Project member Carol Hanley, director of the Environmental and Natural Resource Issues Task Force, a component of the UK Cooperative Extension Service, also went on the trip. She and her staff are creating Science-in-a-Box kits to help Kentucky schools share some of their labs with their Indonesian counterparts. Poff said Locust Trace is trying to align a sister school relationship with SMK Metro School, an agricultural high school in Sumatra, by linking teachers for the exchange of ideas and content over the Internet.
Poff discovered she had much in common with the Indonesian educators she met on the trip.
“We found ourselves talking a lot about education,” she said. “So many of the issues that we have in our schools in America are the exact same issues they are having in their schools in Indonesia. Some of the students, the labs that they are doing—they’re really similar.”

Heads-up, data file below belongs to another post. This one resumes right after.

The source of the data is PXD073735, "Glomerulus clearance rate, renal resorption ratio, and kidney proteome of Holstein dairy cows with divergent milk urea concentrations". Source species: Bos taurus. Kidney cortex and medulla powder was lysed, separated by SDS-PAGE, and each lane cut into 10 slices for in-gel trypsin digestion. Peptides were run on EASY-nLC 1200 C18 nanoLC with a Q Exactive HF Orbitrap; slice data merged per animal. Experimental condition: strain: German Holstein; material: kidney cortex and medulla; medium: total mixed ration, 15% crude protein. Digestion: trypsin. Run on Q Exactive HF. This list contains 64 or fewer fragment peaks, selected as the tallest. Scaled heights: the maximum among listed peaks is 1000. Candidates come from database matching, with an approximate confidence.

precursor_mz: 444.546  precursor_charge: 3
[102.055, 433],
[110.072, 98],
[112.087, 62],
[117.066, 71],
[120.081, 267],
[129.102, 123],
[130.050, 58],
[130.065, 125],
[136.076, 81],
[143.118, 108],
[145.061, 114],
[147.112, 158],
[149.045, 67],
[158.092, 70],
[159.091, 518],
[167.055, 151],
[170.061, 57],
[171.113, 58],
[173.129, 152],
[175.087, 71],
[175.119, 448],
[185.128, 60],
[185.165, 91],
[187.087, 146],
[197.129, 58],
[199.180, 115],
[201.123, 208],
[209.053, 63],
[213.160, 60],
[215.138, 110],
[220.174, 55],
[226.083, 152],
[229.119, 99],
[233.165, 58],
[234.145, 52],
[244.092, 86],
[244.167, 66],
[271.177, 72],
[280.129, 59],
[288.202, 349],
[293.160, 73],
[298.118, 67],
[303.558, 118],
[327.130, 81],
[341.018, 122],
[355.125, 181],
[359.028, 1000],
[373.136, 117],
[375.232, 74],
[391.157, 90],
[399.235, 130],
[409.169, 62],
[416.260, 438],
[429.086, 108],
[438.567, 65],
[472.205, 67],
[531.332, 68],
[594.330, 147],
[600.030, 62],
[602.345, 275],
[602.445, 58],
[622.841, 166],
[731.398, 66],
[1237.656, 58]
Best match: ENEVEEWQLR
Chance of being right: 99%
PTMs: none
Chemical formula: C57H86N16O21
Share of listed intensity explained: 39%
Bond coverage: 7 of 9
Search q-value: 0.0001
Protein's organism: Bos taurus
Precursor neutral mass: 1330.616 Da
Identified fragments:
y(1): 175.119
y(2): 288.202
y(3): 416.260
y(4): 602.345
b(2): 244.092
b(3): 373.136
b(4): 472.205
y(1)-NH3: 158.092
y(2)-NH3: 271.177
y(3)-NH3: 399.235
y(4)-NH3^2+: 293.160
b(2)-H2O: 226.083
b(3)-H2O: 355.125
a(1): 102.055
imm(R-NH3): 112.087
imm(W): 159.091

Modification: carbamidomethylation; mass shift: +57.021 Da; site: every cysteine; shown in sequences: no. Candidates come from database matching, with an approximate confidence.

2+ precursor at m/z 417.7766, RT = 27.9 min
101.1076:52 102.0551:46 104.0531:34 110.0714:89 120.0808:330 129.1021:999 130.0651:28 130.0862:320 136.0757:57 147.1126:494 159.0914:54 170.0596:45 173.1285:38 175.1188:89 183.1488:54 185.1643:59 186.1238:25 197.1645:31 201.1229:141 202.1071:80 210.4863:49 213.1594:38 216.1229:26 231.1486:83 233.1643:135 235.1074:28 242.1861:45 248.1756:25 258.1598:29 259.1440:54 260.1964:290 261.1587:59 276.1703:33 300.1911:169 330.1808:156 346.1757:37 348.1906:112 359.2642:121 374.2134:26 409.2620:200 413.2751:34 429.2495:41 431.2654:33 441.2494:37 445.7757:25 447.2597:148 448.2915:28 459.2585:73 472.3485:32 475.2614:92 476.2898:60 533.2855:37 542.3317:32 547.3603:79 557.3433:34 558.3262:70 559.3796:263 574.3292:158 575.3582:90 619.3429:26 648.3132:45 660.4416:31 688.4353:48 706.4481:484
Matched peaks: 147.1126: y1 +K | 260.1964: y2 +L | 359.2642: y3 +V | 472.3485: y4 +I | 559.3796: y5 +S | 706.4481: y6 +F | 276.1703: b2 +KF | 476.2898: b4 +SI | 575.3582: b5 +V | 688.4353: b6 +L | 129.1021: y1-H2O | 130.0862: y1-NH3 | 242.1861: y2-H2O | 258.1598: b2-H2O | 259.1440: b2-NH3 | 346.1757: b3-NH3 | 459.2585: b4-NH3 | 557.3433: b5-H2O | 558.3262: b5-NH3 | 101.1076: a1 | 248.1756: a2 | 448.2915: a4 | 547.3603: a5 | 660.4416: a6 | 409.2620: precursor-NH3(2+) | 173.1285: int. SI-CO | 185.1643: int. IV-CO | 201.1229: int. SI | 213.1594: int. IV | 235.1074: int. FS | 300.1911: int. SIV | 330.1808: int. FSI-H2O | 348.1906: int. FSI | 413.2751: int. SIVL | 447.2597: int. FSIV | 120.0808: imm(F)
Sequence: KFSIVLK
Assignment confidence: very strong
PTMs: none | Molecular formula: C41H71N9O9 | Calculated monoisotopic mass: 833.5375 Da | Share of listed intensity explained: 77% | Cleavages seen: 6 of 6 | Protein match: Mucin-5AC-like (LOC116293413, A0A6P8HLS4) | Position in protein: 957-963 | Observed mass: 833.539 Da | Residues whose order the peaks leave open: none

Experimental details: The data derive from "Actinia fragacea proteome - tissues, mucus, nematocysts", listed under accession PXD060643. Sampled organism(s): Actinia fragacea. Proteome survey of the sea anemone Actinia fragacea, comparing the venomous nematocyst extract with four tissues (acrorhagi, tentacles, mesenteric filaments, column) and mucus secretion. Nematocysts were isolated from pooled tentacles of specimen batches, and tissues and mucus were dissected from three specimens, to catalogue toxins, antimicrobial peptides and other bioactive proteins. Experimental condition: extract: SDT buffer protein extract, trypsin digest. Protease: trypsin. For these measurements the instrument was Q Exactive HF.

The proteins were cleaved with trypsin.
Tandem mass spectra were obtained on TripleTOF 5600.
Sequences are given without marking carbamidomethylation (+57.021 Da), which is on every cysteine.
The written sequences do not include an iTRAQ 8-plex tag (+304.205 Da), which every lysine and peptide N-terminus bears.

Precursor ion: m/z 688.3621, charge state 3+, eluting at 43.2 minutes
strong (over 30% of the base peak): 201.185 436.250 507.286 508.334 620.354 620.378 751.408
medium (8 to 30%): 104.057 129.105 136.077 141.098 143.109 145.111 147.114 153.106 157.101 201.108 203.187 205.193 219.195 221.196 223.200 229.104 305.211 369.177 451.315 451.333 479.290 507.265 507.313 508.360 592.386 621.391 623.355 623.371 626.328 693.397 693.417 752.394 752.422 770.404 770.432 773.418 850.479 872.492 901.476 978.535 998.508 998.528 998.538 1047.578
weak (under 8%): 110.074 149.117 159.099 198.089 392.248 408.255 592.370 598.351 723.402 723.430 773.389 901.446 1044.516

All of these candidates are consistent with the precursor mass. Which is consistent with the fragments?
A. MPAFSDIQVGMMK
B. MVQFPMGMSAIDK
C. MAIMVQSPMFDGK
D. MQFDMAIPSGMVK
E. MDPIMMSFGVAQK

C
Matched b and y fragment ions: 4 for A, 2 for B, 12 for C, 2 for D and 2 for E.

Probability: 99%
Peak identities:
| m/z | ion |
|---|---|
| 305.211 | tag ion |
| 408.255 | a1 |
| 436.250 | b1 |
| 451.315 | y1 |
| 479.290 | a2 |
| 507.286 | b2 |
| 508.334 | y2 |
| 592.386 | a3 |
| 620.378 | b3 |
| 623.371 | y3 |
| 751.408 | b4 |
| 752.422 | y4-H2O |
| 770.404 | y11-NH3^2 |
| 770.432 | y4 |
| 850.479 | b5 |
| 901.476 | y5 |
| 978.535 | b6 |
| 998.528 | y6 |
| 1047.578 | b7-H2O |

Jacobsen will be teaching an education abroad course, “Tropical Agroecology and Sustainable Development,” in summer 2013, when she will return to Indonesia with her undergraduate students.
“The more we can prepare future students of agriculture to be global citizens who understand the common problems that exist in a different context, the better future problem-solvers they are going to be,” she said.
Tanaka said a program like this is vital for the success of students in a shrinking world.
“The UK College of Ag wants to lead; we want to make sure our graduates succeed. This is the kind of training we need to provide,” she said.